The TV version of the Governor was a far more complex character than the comic version. On the TV show, the Governor is out to woo newcomers and attempts to be a gracious host. He seems to be wrestling with caring for the people of Woodbury while doing terrible things to hold onto power and keeping his secrets hidden. Not so the comic version. The latter was just a maniacal sadist with sick hobbies. Demonstrating why he was such a charismatic figure to the inhabitants of Woodbury, the true source of his strength, seemed more of an afterthought.

So I give the producers of the TV show credit for recognizing the potential here, and I give Kirkman credit for being humble enough to work with other writers as they rearranged and revised the characters and events of his beloved work. I can see why the fans of the comic, who were there from the beginning, don't like what the show has done. However, I'm glad that I watched the show first. Not too sure I need to keep reading the comic.

A slightly shorter version of this review initially appeared on Goodreads.


Tuesday, April 25, 2017

A Visit from Red Fox

On cloudy days during the week, we sometimes get a visit from a red fox that lives in the neighborhood. He/She usually just trots past my office window and is gone before I can get my camera or my phone. Four weeks ago, I finally got my chance.

Red Fox
Red Fox
Red Fox
Red Fox
Red Fox

Those first five photos were taken with an Olympus Camedia C-3020, a 16-year-old digital camera with a resolution of 3.2 Megapixels and a 3X zoom lens. The next four photos were taken with my Samsung Galaxy S3 Mini with a 5 Megapixel resolution. However, the zoom sucks. I think the pictures are grainier, the color more washed out.

Red Fox
Red Fox
Red Fox
Red Fox

That last picture should've been the money shot, but it's blurry. My wife got me a zoom lens attachment for the S3 Mini, but I haven't tried it out yet. It's going to require me to remove my phone's armor—it triples the phone's thickness—in order to attach it.

Anyway, the fox is one of the more interesting critters we have the pleasure of sharing our yard with. The moles, chipmunks, and squirrels don't think so, and I'm not sure my cats will be too keen when they find out.


Tuesday, April 18, 2017

Book Review: Dreams Before the Start of Time

Book cover for Dreams Before the Start of TimeIn a near-future London, Millie Dack places her hand on her belly to feel her baby kick, resolute in her decision to be a single parent. Across town, her closest friend—a hungover Toni Munroe—steps into the shower and places her hand on a medic console. The diagnosis is devastating.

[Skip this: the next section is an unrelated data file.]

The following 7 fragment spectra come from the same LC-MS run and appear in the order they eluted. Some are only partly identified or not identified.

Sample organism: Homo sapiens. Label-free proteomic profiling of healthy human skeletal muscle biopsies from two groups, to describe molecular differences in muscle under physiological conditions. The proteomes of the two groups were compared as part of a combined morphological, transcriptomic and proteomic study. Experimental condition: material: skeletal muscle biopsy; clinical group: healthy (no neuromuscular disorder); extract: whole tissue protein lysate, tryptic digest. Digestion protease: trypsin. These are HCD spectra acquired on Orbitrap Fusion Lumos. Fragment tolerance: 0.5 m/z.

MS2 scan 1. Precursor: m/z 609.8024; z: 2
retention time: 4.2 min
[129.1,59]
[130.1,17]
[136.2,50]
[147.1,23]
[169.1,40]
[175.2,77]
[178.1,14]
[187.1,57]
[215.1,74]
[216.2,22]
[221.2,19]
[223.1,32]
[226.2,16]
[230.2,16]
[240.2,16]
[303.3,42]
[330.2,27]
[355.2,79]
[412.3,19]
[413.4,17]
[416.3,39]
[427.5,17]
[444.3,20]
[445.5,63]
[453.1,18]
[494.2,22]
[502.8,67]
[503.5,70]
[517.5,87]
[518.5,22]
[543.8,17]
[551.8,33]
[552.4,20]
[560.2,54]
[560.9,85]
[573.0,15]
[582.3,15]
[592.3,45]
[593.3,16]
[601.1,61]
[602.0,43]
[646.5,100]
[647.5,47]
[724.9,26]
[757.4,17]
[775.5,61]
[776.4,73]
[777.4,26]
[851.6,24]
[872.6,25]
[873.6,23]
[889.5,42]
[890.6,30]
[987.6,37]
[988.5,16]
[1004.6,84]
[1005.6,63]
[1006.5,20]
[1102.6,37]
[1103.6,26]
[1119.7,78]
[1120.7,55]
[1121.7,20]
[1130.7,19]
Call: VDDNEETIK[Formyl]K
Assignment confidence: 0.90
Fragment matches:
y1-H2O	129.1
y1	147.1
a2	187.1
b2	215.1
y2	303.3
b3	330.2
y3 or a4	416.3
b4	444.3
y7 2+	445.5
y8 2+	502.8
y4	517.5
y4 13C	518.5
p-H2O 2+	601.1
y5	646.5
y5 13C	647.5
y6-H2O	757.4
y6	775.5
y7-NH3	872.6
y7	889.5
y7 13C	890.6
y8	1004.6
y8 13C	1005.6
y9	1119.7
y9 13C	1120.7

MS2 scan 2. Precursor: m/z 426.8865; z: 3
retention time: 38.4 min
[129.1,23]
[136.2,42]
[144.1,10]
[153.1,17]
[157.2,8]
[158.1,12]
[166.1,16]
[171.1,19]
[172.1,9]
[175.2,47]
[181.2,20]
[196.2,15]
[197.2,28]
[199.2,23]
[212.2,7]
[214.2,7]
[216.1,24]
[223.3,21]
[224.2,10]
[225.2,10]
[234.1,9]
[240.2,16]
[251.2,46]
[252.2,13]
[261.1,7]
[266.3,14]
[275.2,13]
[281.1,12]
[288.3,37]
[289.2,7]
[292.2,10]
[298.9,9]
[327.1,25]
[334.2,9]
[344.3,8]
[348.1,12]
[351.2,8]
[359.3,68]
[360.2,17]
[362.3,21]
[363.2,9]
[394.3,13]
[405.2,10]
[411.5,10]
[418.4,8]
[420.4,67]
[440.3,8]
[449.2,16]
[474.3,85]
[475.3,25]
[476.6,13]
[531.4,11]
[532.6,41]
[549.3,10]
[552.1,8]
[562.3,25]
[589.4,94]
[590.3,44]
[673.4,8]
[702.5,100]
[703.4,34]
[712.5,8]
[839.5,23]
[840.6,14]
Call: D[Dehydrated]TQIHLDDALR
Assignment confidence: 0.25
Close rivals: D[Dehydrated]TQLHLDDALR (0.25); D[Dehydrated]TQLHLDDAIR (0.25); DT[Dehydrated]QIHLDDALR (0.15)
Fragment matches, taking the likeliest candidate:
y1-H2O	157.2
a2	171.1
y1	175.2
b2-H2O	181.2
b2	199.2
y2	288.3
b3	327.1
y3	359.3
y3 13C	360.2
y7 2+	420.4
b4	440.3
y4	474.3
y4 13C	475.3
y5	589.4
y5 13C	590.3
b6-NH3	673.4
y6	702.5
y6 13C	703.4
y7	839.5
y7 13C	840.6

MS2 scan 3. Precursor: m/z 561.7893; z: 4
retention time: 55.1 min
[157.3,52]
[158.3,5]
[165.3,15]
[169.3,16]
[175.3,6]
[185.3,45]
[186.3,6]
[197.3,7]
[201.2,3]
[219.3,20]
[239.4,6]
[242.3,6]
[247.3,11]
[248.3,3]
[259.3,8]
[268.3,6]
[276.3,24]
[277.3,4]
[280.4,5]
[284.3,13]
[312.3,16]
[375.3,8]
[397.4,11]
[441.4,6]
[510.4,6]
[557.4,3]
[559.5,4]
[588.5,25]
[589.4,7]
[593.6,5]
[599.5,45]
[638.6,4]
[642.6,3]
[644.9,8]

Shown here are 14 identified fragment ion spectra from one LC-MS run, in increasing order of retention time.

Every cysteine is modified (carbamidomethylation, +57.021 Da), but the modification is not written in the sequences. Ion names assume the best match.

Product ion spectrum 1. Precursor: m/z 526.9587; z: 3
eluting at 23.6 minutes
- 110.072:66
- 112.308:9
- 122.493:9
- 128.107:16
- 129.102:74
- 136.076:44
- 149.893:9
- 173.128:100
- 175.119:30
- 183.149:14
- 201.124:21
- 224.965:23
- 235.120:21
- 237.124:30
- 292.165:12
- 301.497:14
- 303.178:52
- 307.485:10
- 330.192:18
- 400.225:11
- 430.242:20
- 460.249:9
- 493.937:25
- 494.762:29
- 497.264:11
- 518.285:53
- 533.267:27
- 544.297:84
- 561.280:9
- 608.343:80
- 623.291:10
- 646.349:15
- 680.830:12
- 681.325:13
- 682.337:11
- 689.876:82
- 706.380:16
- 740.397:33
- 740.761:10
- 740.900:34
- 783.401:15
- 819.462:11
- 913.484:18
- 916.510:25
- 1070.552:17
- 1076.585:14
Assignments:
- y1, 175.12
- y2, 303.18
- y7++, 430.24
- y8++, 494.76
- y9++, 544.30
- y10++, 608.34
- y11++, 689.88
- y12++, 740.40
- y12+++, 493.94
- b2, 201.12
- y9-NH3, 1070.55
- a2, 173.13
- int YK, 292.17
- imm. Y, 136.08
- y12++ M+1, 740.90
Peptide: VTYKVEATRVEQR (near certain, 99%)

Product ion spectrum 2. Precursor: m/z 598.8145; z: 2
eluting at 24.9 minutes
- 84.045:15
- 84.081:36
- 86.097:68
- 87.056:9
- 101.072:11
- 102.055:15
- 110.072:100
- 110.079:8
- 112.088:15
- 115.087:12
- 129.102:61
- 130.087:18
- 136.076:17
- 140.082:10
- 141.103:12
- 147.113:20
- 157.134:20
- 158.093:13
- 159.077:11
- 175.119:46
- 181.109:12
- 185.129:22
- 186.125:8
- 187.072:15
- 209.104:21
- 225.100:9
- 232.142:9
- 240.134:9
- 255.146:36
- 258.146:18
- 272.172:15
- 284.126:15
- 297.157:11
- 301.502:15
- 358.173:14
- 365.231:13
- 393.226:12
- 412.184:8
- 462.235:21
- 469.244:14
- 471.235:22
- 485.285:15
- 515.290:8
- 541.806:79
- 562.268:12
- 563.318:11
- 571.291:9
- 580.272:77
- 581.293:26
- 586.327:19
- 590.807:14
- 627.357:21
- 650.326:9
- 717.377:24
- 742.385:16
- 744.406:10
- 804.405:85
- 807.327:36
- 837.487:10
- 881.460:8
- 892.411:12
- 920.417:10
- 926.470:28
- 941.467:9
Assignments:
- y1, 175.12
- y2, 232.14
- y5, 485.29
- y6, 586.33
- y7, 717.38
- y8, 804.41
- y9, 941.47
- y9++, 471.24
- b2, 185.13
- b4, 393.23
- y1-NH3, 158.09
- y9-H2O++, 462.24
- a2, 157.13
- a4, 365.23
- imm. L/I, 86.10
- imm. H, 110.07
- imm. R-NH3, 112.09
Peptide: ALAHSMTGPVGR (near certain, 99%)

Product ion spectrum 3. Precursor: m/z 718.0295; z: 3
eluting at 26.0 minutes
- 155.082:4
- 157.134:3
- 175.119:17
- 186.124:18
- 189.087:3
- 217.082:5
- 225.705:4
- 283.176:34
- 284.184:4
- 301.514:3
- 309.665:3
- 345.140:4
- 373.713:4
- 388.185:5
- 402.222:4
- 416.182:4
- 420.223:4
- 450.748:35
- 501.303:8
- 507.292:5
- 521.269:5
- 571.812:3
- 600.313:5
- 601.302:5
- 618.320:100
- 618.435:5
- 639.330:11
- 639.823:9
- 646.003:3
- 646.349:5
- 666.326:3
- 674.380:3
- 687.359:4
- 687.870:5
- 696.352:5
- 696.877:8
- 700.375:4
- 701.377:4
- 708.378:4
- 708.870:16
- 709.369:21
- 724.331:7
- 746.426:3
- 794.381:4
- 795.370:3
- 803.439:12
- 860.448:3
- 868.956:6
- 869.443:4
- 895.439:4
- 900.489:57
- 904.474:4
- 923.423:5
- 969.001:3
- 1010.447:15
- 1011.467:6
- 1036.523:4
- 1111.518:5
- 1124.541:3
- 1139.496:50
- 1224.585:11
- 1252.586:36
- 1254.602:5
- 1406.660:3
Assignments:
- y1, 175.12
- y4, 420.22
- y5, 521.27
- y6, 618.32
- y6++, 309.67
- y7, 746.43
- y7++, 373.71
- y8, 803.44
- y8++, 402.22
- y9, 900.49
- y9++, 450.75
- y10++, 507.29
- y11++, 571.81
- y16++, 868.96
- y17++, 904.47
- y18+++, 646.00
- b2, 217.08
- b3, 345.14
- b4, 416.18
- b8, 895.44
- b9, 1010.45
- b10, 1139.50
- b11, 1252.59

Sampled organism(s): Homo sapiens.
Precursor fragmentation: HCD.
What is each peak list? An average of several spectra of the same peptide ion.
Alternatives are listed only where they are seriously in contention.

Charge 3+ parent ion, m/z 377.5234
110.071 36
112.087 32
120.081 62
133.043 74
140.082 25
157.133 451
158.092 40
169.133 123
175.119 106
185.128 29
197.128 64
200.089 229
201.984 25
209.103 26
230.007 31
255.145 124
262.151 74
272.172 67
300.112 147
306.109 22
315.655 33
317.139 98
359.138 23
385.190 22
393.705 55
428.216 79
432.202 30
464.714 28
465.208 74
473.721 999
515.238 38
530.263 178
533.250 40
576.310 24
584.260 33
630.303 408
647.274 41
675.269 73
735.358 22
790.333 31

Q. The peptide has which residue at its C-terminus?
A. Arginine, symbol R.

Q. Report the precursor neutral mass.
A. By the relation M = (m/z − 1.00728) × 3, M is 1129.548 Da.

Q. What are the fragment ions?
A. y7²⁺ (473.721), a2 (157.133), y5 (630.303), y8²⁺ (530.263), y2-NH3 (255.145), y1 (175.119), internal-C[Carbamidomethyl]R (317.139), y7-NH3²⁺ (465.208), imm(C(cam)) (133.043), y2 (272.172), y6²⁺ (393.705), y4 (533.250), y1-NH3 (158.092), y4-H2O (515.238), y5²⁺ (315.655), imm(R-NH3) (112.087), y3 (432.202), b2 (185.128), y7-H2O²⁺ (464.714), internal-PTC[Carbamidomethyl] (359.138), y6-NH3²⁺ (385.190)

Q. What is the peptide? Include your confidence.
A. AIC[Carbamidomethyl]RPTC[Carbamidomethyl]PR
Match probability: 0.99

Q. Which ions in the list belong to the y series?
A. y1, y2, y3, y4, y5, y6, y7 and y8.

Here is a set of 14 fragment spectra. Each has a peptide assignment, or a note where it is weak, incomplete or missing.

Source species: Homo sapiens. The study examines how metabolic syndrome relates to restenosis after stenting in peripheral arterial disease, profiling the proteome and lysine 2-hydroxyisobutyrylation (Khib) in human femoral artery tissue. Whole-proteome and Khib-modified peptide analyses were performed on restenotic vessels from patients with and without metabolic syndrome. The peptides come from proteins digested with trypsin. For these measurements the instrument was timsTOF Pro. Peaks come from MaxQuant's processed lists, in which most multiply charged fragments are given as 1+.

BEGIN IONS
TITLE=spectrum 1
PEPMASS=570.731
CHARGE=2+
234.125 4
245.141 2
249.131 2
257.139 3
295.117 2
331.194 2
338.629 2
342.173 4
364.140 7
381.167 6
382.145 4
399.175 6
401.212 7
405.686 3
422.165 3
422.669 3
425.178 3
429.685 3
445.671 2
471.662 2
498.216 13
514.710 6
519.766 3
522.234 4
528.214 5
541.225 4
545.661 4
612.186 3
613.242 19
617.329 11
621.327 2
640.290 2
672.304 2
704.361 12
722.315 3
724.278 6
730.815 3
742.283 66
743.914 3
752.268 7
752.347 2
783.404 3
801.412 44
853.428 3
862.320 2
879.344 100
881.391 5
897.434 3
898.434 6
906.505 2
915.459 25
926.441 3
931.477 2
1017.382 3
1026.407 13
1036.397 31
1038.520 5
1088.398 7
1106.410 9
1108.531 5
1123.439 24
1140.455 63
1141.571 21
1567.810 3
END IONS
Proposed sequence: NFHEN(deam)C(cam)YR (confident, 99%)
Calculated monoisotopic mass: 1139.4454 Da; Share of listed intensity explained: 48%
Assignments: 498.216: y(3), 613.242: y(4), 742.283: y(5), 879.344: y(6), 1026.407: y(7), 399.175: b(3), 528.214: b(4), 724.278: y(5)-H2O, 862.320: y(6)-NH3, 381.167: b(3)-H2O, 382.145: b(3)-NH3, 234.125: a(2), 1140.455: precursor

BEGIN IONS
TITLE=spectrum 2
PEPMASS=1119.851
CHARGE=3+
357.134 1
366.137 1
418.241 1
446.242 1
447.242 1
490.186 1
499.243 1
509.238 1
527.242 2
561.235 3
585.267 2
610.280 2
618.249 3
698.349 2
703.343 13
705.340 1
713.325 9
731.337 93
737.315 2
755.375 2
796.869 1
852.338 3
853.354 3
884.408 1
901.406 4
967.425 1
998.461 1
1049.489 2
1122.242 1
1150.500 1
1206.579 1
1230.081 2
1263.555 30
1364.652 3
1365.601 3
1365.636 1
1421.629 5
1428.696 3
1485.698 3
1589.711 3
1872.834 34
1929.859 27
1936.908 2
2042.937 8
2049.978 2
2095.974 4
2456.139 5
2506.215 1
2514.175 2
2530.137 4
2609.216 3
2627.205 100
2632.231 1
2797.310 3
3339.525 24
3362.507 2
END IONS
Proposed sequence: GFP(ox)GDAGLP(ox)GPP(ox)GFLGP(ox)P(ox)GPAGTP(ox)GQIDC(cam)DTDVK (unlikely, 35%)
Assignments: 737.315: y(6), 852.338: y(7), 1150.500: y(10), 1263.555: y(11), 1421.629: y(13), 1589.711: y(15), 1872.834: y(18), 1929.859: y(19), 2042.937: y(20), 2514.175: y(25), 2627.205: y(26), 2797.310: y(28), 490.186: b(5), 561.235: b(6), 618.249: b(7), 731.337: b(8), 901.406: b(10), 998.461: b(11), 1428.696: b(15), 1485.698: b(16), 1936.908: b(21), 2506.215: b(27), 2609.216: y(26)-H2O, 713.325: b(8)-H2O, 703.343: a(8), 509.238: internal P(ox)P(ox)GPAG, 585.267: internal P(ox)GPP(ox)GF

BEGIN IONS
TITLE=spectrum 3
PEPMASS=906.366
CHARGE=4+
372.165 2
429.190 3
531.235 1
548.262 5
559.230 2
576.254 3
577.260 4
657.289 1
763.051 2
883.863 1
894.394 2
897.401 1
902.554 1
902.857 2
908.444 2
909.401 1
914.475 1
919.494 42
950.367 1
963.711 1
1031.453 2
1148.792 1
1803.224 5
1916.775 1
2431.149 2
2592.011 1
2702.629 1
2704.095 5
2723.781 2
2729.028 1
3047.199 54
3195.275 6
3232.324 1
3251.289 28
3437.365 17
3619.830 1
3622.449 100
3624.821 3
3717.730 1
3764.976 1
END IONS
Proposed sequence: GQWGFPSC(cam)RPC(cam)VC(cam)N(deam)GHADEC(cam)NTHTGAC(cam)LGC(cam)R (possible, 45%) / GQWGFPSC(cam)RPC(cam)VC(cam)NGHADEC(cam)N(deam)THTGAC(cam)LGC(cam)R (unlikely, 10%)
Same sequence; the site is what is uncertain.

In this stunning, bittersweet family saga, Millie and Toni experience the aftershocks of human progress as their children and grandchildren embrace new ways of making babies. When infertility is a thing of the past, a man can create a child without a woman, a woman can create a child without a man, and artificial wombs eliminate the struggles of pregnancy. But what does it mean to be a parent? A child? A family?

Through a series of interconnected vignettes that spans five generations and three continents, this emotionally taut story explores the anxieties that arise when the science of fertility claims to deliver all the answers.

4.5 out of 5 stars.

Anne Charnock takes a look at how scientific advances lead to the technological cure for infertility and birth defects. With the introduction of the artificial womb and genetic engineering, anyone can become the parent of a healthy baby. But rather than dwell on the tech itself, Charnock chooses to write about the impact of these developments on the very definition of family.

The novel follows a pair of families across five generations and is told through a series of vignettes. Each one is a snapshot into a character's life when familial decisions are made or pivotal character development is revealed. There are arguments across generations regarding the nature of relationships and reproductive choices. There are contrasting scenes where sperm donors are forced to confront the fruits of their offerings. There are passages where genetic tinkering beyond curing maladies is debated. But all of it is coaxed in the language of everyday life.

While Charnock's characters treat these choices as eyebrow raising, we don't get to see the public's reaction to the technology's development. The whole of society is largely kept in the background, but every now and then there are hints and passing mentions of rules and regulations meant to maintain reproductive integrity. Again, this is all kept in the family as it were. I don't know if this is an American vs. European cultural difference, but I believe that there would be a raging wildfire of debate in the States over this development along the lines of the decades-long argument over reproductive rights.

But that's not the point of this work: Charnock is here to focus on the impact on families. She plots a course straight down the middle, neither praising nor condemning choices. Pros and cons to the choices her characters make are deftly shown and presented without judgement. That is left up to the reader to make. Some characters only have one or two opportunities have their stories told before retreating to the background, but other characters in the spotlight refer to them and how they've fared.